EU Ambassador to Israel Emanuele Giaufret in his Ramat Gan office in December 2017. (Ariel Zandberg)

Less than a quarter of respondents to the Mitvim poll (23%) said Israel belongs more to Europe, while 28% said Israel belongs more to the Middle East, and 22% said the country belongs to the Mediterranean Basin.

Asked which foreign policy issue Israel should prioritize, respondents most often replied with the Israeli-Palestinian conflict and developing ties with moderate Arab states ranking first (each 25%), followed by fighting delegitimization and boycotts of Israel (22%) and improving relations with Russia (20%).

The Iranian threat came in fifth, with 19% viewing it as most important. Only 17% said developing ties with Europe should be one of Israel’s top foreign policy priorities.

EU-Israel relations have long been fraught with tensions, as Brussels and Jerusalem disagree over the Iranian nuclear deal, the Israeli-Palestinian conflict and West Bank settlements, and several other topics.

European Union High Representative Federica Mogherini, right, and Prime Minister Benjamin Netanyahu address a media conference at the EU Council building in Brussels on Monday, December 11, 2017. (AP Photo/Virginia Mayo)

According to the survey, Israelis considers Russia the “most important country” after the US, followed by Germany, Great Britain, China, France, and Egypt.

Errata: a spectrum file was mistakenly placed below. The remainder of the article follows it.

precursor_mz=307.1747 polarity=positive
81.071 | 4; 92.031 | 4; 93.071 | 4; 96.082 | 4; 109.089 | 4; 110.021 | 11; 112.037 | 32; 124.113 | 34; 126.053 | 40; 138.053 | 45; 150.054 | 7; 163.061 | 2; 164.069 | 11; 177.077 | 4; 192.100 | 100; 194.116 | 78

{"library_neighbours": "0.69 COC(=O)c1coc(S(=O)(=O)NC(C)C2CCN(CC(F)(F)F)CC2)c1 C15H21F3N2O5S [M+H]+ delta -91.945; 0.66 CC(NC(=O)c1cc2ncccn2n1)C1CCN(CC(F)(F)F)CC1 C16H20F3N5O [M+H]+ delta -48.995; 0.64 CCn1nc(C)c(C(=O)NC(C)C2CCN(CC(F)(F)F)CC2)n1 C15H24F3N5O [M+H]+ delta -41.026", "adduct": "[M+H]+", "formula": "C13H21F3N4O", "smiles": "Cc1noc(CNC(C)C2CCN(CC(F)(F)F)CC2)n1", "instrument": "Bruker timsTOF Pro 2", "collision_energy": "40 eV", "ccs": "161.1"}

A large majority (70%) of Israelis think that, within the EU, Israel should develop closer ties with Great Britain, France and Germany. Only 7% preferred their government seek improve relations with the Visegrad group, which includes Hungary, the Czech Republic, Poland and Slovakia.

Nearly 70 percent of respondents believe that “regional cooperation between Israel and other countries in the Middle East” is possible, while 19% believe it is not possible.

Asked which Arab country they would most like to visit if it had “normal” relations with Israel, a plurality of 41% said they had no interest in visiting any Arab country.

Another 13% said they would like to visit the United Arab Emirates, while 12% said Egypt, 8% said Jordan, and 6% would like to travel to Lebanon or Saudi Arabia.

Miri Regev, center, visiting the Sheikh Zayed Grand Mosque in Abu Dhabi with UAE officials on October 29, 2018. (Courtesy Chen Kedem Maktoubi)

Israel has normalized diplomatic relations with Egypt and Jordan, though ties on the street level remain chilly.

The survey came out as Israeli Culture and Sports Minister Miri Regev was making a first-ever state visit to the UAE for a judo tournament where Israeli athletes were allowed to display their national flag for the first time.

The survey also found that a majority of Arab Israelis (60%) believe the the controversial Jewish nation state law will have a negative effect on Israel’s foreign policy. Among Jewish Israelis, only 38% believe that to be the case.

Five percent of Arab respondents and 13% of Jewish respondents said the law would have a positive impact on Israel’s foreign relations.

The survey, which Mitvim produces annually together with the German Friedrich-Ebert Foundation, has a margin of error of 3.5%.